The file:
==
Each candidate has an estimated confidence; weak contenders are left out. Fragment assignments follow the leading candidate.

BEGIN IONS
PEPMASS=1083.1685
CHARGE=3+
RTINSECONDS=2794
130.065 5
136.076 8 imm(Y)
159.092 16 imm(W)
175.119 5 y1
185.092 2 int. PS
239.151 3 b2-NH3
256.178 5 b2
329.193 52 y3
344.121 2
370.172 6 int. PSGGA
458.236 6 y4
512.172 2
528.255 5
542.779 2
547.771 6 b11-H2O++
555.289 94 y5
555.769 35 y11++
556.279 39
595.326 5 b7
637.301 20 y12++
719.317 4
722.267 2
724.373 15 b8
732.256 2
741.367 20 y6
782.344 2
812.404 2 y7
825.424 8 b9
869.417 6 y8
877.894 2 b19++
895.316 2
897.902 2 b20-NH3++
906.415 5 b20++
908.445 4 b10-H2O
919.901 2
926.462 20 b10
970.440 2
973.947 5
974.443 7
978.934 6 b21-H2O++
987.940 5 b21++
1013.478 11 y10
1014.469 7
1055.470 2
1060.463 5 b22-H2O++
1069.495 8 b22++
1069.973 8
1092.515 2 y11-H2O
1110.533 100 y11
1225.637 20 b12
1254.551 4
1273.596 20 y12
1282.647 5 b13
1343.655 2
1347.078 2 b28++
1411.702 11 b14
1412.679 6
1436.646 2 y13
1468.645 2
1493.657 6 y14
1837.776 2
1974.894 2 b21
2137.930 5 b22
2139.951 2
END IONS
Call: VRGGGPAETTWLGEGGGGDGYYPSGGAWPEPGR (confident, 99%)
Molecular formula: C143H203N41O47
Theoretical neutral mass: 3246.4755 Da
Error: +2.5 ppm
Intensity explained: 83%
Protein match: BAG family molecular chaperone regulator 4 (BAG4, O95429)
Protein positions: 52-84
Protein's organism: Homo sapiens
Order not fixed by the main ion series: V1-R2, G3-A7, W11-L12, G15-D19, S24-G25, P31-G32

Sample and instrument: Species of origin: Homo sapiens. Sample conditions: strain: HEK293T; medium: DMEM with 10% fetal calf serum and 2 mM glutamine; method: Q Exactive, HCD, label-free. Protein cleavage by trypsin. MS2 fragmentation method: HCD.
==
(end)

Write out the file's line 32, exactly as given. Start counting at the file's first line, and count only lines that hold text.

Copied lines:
812.404 2 y7